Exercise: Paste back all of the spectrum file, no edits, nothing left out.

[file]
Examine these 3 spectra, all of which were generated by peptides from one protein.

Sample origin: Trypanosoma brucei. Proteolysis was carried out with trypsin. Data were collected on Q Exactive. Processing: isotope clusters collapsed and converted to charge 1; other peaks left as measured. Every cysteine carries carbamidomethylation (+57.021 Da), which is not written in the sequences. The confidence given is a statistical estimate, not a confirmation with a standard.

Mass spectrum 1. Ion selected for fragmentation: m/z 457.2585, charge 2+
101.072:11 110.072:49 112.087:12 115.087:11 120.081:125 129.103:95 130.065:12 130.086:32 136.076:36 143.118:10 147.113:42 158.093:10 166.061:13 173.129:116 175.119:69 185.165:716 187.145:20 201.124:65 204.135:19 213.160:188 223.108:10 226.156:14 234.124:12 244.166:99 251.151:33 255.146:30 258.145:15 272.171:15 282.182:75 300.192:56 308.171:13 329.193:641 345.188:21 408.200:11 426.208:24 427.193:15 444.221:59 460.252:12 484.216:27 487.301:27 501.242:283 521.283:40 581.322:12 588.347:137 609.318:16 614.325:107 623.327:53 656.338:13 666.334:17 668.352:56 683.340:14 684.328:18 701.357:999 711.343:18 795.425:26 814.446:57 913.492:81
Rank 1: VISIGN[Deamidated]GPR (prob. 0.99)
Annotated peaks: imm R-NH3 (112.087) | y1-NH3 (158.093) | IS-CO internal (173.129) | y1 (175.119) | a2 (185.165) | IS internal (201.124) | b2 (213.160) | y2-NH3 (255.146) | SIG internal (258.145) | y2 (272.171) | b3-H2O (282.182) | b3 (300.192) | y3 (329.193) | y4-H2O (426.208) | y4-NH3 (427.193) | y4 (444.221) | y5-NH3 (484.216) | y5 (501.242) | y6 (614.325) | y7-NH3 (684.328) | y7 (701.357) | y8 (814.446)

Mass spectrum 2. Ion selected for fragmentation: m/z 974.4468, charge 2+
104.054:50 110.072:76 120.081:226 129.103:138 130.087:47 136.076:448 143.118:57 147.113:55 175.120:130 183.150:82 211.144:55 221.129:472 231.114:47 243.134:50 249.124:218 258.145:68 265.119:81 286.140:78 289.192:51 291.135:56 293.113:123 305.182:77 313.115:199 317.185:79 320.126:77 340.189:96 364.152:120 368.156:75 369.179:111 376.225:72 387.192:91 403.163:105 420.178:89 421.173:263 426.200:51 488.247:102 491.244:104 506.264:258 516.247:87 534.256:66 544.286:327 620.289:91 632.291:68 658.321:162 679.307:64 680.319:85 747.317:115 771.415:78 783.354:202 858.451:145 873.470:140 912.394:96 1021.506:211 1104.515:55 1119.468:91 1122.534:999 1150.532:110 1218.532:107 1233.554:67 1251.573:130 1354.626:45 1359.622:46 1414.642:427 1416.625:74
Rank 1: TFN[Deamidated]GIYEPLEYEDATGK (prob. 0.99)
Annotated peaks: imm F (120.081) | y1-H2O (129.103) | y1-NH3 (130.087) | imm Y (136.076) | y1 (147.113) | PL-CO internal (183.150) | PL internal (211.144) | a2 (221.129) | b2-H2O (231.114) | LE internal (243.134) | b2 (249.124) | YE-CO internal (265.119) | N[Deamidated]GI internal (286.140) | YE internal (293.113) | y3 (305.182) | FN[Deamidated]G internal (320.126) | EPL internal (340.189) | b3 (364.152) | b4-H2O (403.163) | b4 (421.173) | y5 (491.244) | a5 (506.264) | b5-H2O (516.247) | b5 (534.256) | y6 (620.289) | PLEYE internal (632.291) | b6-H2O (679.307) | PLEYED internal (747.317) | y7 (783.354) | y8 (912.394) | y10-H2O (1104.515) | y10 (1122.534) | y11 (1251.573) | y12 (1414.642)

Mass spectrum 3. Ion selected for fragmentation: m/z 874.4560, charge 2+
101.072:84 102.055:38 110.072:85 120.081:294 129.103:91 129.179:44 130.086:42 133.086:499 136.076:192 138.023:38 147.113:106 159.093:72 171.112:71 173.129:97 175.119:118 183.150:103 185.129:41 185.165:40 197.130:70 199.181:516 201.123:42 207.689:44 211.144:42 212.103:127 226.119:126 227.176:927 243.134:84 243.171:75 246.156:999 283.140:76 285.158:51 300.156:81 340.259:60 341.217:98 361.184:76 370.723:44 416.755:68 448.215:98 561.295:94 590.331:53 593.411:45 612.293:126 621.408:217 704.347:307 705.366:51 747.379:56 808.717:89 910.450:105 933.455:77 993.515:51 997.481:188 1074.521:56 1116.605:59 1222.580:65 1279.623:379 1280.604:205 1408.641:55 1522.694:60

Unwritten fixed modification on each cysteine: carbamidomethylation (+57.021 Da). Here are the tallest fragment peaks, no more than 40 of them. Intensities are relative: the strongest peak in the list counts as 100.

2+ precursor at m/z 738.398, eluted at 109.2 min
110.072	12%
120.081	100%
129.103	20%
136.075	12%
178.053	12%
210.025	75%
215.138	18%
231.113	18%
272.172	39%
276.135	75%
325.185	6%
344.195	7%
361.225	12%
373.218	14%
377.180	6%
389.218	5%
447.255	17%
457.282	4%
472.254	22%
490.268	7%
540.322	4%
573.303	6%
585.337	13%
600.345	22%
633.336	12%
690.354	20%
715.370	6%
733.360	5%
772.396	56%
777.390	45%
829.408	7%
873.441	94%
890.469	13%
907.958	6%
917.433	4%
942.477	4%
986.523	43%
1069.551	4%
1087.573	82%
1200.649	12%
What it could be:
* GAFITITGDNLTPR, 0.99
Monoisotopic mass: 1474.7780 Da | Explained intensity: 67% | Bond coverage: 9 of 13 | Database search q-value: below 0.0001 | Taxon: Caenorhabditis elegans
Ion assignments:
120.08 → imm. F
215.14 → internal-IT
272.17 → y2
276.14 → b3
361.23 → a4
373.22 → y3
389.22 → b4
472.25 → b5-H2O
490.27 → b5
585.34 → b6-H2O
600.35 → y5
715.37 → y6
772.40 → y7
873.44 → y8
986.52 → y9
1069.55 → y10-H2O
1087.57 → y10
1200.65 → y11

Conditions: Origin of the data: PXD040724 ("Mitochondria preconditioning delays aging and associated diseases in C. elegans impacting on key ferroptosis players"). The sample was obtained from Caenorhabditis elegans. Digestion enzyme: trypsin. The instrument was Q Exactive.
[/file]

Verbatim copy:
Examine these 3 spectra, all of which were generated by peptides from one protein.

Sample origin: Trypanosoma brucei. Proteolysis was carried out with trypsin. Data were collected on Q Exactive. Processing: isotope clusters collapsed and converted to charge 1; other peaks left as measured. Every cysteine carries carbamidomethylation (+57.021 Da), which is not written in the sequences. The confidence given is a statistical estimate, not a confirmation with a standard.

Mass spectrum 1. Ion selected for fragmentation: m/z 457.2585, charge 2+
101.072:11 110.072:49 112.087:12 115.087:11 120.081:125 129.103:95 130.065:12 130.086:32 136.076:36 143.118:10 147.113:42 158.093:10 166.061:13 173.129:116 175.119:69 185.165:716 187.145:20 201.124:65 204.135:19 213.160:188 223.108:10 226.156:14 234.124:12 244.166:99 251.151:33 255.146:30 258.145:15 272.171:15 282.182:75 300.192:56 308.171:13 329.193:641 345.188:21 408.200:11 426.208:24 427.193:15 444.221:59 460.252:12 484.216:27 487.301:27 501.242:283 521.283:40 581.322:12 588.347:137 609.318:16 614.325:107 623.327:53 656.338:13 666.334:17 668.352:56 683.340:14 684.328:18 701.357:999 711.343:18 795.425:26 814.446:57 913.492:81
Rank 1: VISIGN[Deamidated]GPR (prob. 0.99)
Annotated peaks: imm R-NH3 (112.087) | y1-NH3 (158.093) | IS-CO internal (173.129) | y1 (175.119) | a2 (185.165) | IS internal (201.124) | b2 (213.160) | y2-NH3 (255.146) | SIG internal (258.145) | y2 (272.171) | b3-H2O (282.182) | b3 (300.192) | y3 (329.193) | y4-H2O (426.208) | y4-NH3 (427.193) | y4 (444.221) | y5-NH3 (484.216) | y5 (501.242) | y6 (614.325) | y7-NH3 (684.328) | y7 (701.357) | y8 (814.446)

Mass spectrum 2. Ion selected for fragmentation: m/z 974.4468, charge 2+
104.054:50 110.072:76 120.081:226 129.103:138 130.087:47 136.076:448 143.118:57 147.113:55 175.120:130 183.150:82 211.144:55 221.129:472 231.114:47 243.134:50 249.124:218 258.145:68 265.119:81 286.140:78 289.192:51 291.135:56 293.113:123 305.182:77 313.115:199 317.185:79 320.126:77 340.189:96 364.152:120 368.156:75 369.179:111 376.225:72 387.192:91 403.163:105 420.178:89 421.173:263 426.200:51 488.247:102 491.244:104 506.264:258 516.247:87 534.256:66 544.286:327 620.289:91 632.291:68 658.321:162 679.307:64 680.319:85 747.317:115 771.415:78 783.354:202 858.451:145 873.470:140 912.394:96 1021.506:211 1104.515:55 1119.468:91 1122.534:999 1150.532:110 1218.532:107 1233.554:67 1251.573:130 1354.626:45 1359.622:46 1414.642:427 1416.625:74
Rank 1: TFN[Deamidated]GIYEPLEYEDATGK (prob. 0.99)
Annotated peaks: imm F (120.081) | y1-H2O (129.103) | y1-NH3 (130.087) | imm Y (136.076) | y1 (147.113) | PL-CO internal (183.150) | PL internal (211.144) | a2 (221.129) | b2-H2O (231.114) | LE internal (243.134) | b2 (249.124) | YE-CO internal (265.119) | N[Deamidated]GI internal (286.140) | YE internal (293.113) | y3 (305.182) | FN[Deamidated]G internal (320.126) | EPL internal (340.189) | b3 (364.152) | b4-H2O (403.163) | b4 (421.173) | y5 (491.244) | a5 (506.264) | b5-H2O (516.247) | b5 (534.256) | y6 (620.289) | PLEYE internal (632.291) | b6-H2O (679.307) | PLEYED internal (747.317) | y7 (783.354) | y8 (912.394) | y10-H2O (1104.515) | y10 (1122.534) | y11 (1251.573) | y12 (1414.642)

Mass spectrum 3. Ion selected for fragmentation: m/z 874.4560, charge 2+
101.072:84 102.055:38 110.072:85 120.081:294 129.103:91 129.179:44 130.086:42 133.086:499 136.076:192 138.023:38 147.113:106 159.093:72 171.112:71 173.129:97 175.119:118 183.150:103 185.129:41 185.165:40 197.130:70 199.181:516 201.123:42 207.689:44 211.144:42 212.103:127 226.119:126 227.176:927 243.134:84 243.171:75 246.156:999 283.140:76 285.158:51 300.156:81 340.259:60 341.217:98 361.184:76 370.723:44 416.755:68 448.215:98 561.295:94 590.331:53 593.411:45 612.293:126 621.408:217 704.347:307 705.366:51 747.379:56 808.717:89 910.450:105 933.455:77 993.515:51 997.481:188 1074.521:56 1116.605:59 1222.580:65 1279.623:379 1280.604:205 1408.641:55 1522.694:60

Unwritten fixed modification on each cysteine: carbamidomethylation (+57.021 Da). Here are the tallest fragment peaks, no more than 40 of them. Intensities are relative: the strongest peak in the list counts as 100.

2+ precursor at m/z 738.398, eluted at 109.2 min
110.072	12%
120.081	100%
129.103	20%
136.075	12%
178.053	12%
210.025	75%
215.138	18%
231.113	18%
272.172	39%
276.135	75%
325.185	6%
344.195	7%
361.225	12%
373.218	14%
377.180	6%
389.218	5%
447.255	17%
457.282	4%
472.254	22%
490.268	7%
540.322	4%
573.303	6%
585.337	13%
600.345	22%
633.336	12%
690.354	20%
715.370	6%
733.360	5%
772.396	56%
777.390	45%
829.408	7%
873.441	94%
890.469	13%
907.958	6%
917.433	4%
942.477	4%
986.523	43%
1069.551	4%
1087.573	82%
1200.649	12%
What it could be:
* GAFITITGDNLTPR, 0.99
Monoisotopic mass: 1474.7780 Da | Explained intensity: 67% | Bond coverage: 9 of 13 | Database search q-value: below 0.0001 | Taxon: Caenorhabditis elegans
Ion assignments:
120.08 → imm. F
215.14 → internal-IT
272.17 → y2
276.14 → b3
361.23 → a4
373.22 → y3
389.22 → b4
472.25 → b5-H2O
490.27 → b5
585.34 → b6-H2O
600.35 → y5
715.37 → y6
772.40 → y7
873.44 → y8
986.52 → y9
1069.55 → y10-H2O
1087.57 → y10
1200.65 → y11

Conditions: Origin of the data: PXD040724 ("Mitochondria preconditioning delays aging and associated diseases in C. elegans impacting on key ferroptosis players"). The sample was obtained from Caenorhabditis elegans. Digestion enzyme: trypsin. The instrument was Q Exactive.